Matt Katz: By the end of 2014, in the final years of the Obama Administration, president Obama declared America's ground war against ISIS essentially done. Instead, the administration traded boots on the ground for aircraft and precision bombs that could be directed by controllers sitting at computers, often thousands of miles away, but an extraordinary New York Times investigation published over the weekend found that many of those airstrikes were often imprecise. The Times obtained more than 1,300 reports of civilian casualties from a hidden Pentagon archive of airstrikes in Iraq and Syria between September 2014 and January 2018. Many of these casualties were not previously made public and show how flawed intelligence and rush targeting led to thousands of civilian deaths, many of them children.
The Times analysis also found hundreds of more civilian deaths had gone uncounted and were not included in the Pentagon documents. Azmat Khan, an investigative reporter at the New York Times Magazine has spent the past five years traveling through Iraq, Syria and Afghanistan, investigating the aftermath of air campaigns and speaking with survivors. Welcome to the show, Azmat.
Azmat Khan: Thank you for having me.
Matt Katz: Can you start by just giving us an overview of how these operations work? Where does the intelligence come from to locate the targets? How are the bombs deployed? Where are the American soldiers situated when they're running these operations?
Azmat Khan: The intelligence can really come from one of two different ways. One is, it's pre-planned, they've been informed of a target, something that is important, but not necessarily extremely urgent. They have the time to vet it. Those are known as deliberate strikes. They're run through a pretty rigorous vetting process. Then the other kind of airstrike that happens is a dynamic strike. It is sometimes known as there's a target of opportunity, or quick silver intelligence that appears, or an imminent threat. That doesn't go through as many levels of vetting, but it is still vetted on some level.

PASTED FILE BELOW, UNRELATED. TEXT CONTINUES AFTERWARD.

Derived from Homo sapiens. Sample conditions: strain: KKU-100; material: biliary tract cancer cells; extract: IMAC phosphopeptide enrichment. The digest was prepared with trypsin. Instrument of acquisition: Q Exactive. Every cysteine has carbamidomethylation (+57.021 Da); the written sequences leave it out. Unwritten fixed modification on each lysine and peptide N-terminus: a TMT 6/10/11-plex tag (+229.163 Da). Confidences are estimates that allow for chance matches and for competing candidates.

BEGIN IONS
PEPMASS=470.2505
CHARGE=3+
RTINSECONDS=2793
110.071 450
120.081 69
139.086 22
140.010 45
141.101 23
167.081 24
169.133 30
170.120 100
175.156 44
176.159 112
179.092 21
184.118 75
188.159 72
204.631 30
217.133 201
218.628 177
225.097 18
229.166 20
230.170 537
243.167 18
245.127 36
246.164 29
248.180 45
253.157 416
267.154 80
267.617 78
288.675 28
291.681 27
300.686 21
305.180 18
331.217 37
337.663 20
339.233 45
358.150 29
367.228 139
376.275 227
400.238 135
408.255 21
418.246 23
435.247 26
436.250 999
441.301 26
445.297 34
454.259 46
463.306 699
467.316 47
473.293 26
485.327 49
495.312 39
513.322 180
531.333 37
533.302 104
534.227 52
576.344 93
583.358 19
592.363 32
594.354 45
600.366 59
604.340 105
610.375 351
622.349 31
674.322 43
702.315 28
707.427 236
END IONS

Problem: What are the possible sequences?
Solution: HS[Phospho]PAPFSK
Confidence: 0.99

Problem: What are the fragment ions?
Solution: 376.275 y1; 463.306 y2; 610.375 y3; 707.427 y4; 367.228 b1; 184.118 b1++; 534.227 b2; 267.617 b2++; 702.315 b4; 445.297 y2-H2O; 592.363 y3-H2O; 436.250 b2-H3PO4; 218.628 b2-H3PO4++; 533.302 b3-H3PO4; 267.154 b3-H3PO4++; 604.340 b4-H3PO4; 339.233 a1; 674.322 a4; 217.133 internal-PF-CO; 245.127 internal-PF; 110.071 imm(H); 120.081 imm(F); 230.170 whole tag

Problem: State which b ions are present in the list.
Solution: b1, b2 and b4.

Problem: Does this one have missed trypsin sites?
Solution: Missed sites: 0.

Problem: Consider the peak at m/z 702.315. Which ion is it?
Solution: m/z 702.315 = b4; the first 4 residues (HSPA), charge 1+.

Because there are these two different kinds, they can be executed in very different ways. Usually the latter category is based on some imminent threat to friendly forces with few Americans on the ground. We're generally talking about our Iraqi or Syrian defense forces partners who maybe are facing some threat. You might see it in footage, and it's developed quite quickly, while watching the scene of the battle, or a deliberate strike. It might be something that comes to you whether that's through a tip on the ground, whether that is something that you're observing and you start to see a pattern over time. Then you make the decision, or at least this coalition led by the United States in Iraq and Syria makes a decision based on many different kinds of intelligence that they might be taking in.
Matt Katz: They make a decision. Then who is actually dropping the bomb? Who is firing these weapons?
Azmat Khan: It depends. Most of the time it's the United States that's operating the aircraft and is dropping the bomb. Sometimes the United States will do the vetting and will be involved in that pre-planning. It might be a US partner in that coalition, for example, the Netherlands, that actually does the dropping or maybe flying the aircraft on a particular occasion, but the overwhelming majority are both planned and conducted by the United States. On occasion some of our partners would be the ones doing that, but almost every single strike is involved with US leaders in some different capacity.
Matt Katz: What about drones? Are there also drones that are dropping these weapons?
Azmat Khan: Sometimes. I think that there's a prevailing belief that these kinds of strikes today are carried out by drones all the time. Drones, I think, they're certainly used for surveillance purposes, they can be equipped with weapons and used for the purposes of firing, but sometimes there are aircraft that have been in our arsenal for quite a while, like the B-52, the kind of aircraft that we've used in the past that maybe people don't associate with US airpower today because of the rise of the idea of the drone.